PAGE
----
small the contribution is from all of the retail traders in the world relatively.
Interestingly, the foreign exchange market never actually truly closes – it runs 24/7
worldwide. However, retail traders’ access to the foreign exchange markets is limited to
traditional business hours because that is when the retail brokers make trading available to clients. Thankfully, we don’t lose the full weekend because this is a worldwide calculation.
For example, let’s say you’re a trader in the United States. Business hours are typically M – F,
8 AM to 5 PM; however, the forex markets open up for you at 4 PM CST on Sunday because that’s equivalent to Monday morning at 8 AM in Sydney, Australia – one of the powerhouse trading market hubs in the world. Also interesting to note is the fact that, while the foreign exchange market may be tied to worldwide business hours, that does not necessarily mean that all markets are.
As an example, many retail brokers that offer the ability to trade cryptocurrency allow retail
client access to trade those assets 24/7. Another great example to note is the U.S. stock market which operates only MON – FRI, 8 AM to 5 PM EST regardless of the business hours in other time zones around the world.
Yes, the foreign exchange markets are almost always open for us to trade. No, that does not
mean that we should be trading these markets at all times. The foreign exchange market can
be broken down into 4 main sessions (listed here in CST):
European (London): 2 AM CST – 11 AM CST
United States (New York): 7 AM CST – 4 PM CST
Australian (Sydney): 3 PM CST – 12 AM CST
Asian (Tokyo): 5 PM CST – 2 AM CST
During the hours of 7 AM CST – 11 AM CST, for example, both the U.S. and European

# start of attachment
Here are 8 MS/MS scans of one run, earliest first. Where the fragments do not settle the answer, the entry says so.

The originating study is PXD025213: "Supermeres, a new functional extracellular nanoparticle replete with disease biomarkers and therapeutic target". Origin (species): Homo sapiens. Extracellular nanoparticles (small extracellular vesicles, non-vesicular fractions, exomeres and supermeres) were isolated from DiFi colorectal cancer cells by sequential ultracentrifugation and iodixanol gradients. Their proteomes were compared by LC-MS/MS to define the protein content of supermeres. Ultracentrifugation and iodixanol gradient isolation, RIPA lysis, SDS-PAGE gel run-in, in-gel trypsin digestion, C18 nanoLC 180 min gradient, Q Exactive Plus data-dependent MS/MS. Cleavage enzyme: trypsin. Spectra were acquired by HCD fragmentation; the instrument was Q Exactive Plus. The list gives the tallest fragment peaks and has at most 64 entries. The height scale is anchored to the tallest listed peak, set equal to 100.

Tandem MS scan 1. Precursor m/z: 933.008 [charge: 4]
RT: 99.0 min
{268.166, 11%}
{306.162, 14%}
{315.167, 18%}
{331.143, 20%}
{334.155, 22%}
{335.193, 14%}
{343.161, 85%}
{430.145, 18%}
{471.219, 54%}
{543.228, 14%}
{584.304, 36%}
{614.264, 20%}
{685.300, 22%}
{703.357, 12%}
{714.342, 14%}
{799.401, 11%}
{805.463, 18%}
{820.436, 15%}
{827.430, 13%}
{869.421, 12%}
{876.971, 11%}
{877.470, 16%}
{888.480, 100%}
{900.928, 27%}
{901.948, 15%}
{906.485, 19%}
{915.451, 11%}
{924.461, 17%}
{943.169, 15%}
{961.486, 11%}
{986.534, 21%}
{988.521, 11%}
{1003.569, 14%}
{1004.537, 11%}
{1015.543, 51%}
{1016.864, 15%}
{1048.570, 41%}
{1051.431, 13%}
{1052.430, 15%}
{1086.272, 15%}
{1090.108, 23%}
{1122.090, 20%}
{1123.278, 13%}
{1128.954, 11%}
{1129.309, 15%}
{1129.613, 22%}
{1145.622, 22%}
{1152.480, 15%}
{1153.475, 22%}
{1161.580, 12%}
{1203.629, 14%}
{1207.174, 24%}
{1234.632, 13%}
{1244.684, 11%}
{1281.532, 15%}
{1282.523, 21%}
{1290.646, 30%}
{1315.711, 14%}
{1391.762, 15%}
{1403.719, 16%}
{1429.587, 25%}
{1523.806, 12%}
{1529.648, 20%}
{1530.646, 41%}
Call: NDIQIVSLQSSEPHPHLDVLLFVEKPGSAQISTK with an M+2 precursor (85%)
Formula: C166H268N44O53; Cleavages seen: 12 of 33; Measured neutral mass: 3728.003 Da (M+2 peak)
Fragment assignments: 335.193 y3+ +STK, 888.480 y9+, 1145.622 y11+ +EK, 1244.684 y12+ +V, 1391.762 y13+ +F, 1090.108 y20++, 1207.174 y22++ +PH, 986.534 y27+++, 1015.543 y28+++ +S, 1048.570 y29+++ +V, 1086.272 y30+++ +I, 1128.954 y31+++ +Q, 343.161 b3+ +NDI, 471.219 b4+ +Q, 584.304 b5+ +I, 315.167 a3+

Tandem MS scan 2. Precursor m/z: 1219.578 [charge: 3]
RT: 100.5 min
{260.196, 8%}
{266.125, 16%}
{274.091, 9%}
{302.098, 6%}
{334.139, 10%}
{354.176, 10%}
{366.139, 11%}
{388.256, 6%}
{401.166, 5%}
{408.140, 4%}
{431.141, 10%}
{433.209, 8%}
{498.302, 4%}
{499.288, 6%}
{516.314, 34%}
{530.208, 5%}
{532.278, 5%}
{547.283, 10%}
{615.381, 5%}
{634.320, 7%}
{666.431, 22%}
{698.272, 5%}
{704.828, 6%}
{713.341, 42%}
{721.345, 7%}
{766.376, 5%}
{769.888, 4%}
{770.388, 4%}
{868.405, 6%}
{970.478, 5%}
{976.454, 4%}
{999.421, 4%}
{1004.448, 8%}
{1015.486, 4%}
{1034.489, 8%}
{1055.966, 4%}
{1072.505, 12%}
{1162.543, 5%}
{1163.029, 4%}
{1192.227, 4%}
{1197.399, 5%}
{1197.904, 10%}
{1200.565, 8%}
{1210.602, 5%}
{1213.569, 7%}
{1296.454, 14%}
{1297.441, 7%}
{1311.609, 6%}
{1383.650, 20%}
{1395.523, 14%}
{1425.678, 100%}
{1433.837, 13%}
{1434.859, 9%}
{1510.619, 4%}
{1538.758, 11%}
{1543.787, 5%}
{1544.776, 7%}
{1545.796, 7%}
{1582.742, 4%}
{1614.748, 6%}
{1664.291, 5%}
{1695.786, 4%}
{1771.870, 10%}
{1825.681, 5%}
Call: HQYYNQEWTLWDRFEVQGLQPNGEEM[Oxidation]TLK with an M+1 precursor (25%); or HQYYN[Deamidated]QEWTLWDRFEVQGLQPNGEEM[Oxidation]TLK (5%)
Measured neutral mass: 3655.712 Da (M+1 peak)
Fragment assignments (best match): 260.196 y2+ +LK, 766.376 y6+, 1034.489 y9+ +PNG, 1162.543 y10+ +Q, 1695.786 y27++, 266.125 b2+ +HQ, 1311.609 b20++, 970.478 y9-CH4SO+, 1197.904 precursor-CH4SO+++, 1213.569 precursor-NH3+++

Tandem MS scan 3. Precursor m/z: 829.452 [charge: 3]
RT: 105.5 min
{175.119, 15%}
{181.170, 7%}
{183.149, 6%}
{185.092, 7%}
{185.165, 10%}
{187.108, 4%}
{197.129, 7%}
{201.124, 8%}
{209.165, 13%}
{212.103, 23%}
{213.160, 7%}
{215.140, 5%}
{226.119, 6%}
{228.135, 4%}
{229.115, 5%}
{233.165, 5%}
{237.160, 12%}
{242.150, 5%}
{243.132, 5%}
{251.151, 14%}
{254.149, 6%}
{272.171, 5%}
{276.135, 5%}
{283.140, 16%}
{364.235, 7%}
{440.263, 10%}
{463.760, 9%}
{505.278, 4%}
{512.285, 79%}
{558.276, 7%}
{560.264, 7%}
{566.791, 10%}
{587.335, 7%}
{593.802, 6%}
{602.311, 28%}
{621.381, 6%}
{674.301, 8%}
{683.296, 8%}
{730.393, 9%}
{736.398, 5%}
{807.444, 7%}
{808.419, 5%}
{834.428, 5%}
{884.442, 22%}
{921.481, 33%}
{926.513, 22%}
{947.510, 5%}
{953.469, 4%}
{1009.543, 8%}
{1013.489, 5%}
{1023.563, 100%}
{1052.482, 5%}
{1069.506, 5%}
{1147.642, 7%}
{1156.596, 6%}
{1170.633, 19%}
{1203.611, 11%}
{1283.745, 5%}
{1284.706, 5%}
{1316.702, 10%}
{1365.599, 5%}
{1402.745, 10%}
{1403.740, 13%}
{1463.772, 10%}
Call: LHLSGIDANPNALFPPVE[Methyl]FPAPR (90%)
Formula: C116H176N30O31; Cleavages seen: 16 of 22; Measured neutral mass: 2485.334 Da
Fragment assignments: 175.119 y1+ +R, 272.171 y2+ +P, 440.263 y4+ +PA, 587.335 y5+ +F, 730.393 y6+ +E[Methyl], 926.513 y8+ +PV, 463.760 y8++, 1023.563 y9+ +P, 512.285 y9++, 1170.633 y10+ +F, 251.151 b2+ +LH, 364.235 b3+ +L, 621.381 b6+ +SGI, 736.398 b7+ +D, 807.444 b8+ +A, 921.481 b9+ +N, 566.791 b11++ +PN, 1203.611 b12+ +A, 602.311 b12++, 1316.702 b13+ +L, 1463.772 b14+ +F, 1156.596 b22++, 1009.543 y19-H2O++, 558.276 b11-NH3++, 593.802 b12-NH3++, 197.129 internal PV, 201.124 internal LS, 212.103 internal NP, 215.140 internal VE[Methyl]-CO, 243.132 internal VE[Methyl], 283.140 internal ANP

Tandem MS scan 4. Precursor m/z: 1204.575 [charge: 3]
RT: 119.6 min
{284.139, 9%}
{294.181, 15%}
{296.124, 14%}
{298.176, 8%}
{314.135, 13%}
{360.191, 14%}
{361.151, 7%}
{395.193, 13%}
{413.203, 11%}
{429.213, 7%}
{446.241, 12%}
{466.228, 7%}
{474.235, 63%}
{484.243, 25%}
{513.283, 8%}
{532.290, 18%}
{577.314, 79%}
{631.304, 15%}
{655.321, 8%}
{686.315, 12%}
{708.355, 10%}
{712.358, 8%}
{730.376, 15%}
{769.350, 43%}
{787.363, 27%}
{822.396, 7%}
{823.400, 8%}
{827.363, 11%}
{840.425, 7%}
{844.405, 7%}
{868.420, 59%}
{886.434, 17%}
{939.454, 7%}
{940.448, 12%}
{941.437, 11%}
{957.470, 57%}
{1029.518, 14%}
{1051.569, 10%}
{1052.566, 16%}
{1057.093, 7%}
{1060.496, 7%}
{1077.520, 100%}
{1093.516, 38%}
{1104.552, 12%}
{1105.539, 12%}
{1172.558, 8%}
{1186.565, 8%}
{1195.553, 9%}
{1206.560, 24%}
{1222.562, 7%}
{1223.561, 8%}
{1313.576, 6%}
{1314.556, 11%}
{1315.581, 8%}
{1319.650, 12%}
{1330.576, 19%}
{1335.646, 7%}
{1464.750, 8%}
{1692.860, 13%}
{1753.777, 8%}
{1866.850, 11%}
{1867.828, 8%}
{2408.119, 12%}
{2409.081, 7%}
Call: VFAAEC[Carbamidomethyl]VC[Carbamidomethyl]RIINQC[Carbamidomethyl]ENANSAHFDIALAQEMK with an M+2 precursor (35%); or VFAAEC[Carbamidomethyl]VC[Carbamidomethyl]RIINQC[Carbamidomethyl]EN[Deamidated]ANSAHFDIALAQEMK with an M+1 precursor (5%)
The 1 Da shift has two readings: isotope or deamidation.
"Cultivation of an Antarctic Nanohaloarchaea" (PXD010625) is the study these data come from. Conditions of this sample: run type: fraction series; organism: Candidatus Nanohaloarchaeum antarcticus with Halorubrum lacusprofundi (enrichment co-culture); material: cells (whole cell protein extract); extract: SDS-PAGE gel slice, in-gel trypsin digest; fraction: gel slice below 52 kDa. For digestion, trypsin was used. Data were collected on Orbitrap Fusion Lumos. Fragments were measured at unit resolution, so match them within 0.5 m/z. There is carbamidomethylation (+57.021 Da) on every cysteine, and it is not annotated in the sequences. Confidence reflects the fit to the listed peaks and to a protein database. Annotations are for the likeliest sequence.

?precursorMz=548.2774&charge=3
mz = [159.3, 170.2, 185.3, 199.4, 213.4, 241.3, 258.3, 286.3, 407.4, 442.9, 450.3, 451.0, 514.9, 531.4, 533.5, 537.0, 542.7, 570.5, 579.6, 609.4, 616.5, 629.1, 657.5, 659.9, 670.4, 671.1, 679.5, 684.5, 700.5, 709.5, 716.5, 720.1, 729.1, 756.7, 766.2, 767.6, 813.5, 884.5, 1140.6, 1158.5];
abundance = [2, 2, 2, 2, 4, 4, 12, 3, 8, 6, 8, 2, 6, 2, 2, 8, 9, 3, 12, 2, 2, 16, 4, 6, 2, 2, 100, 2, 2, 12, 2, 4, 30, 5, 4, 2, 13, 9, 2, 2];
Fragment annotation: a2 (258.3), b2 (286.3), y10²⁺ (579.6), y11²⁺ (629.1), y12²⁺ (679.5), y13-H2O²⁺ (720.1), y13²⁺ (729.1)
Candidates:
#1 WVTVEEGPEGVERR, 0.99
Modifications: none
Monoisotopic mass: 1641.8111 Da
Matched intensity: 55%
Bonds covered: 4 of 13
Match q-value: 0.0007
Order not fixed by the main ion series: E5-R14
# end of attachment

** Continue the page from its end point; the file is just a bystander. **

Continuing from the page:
sessions are active. This means that all of the banks, corporations, institutions, ECN brokers, retail traders, etc. of these two powerhouse economies are carrying out business, conducting currency exchanges, and reacting to fundamental factors that determine price valuation. All of this activity breeds significant opportunity to capitalize on a price movement. In contrast, the Asian and Australian sessions typically give rise to lower volatility and so you may see overall price consolidation across all major financial instruments during these hours especially relative to the sharp, substantial trends that often develop in the European and
United States sessions.
Using these same principles, you can also start to build an understanding of what market conditions and circumstances would present less than ideal trading conditions:
Holidays (Less financial transactions taking place – especially bank holidays.)
Market Open (Less financial transactions taking place – many market participants aren’t
conducting business yet because only part of the global market is open for business.)
Market Close (Less financial transactions taking place – many market participants aren’t
conducting business this late in the week because only a small portion of the global
market is still open for business.)
Understanding the overall structure of the forex financial markets will significantly help you as you learn technical analysis and begin trading. This element was designed to provide you with an introduction to forex and the necessary foundation to begin your trading journey.
There are two ways that you can make money trading:
1. BUYING – You believe the exchange rate for a certain currency pair is going to rise, so you go long on that pair. This means that you will simultaneously buy the base currency (1st listed asset of the pair) and sell the quote currency (2nd listed asset of the pair). When you go to close this trade, you will simultaneously sell the base currency back for the quote currency at a higher price than you originally bought it for and close out with an overall profit.
2. SELLING – You believe that the exchange rate for a certain currency pair is going to fall, so you go short on that pair. This means that you will simultaneously sell the base currency (1st listed asset of the pair) and buy the quote currency (2nd listed asset of the pair). When you go to close this trade, you will simultaneously buy the base currency back using your quote currency at a lower price than you sold it for originally and close out with an overall profit.
There are fundamental, universal laws in physics known as the conservation of matter and the conservation of energy, which state respectively that matter and energy cannot be created or destroyed – only transferred. This applies to the financial markets as well when it comes to money. For every winner, there must be a loser and vice versa. For any given market transaction, money is simply being transferred from one participant to another.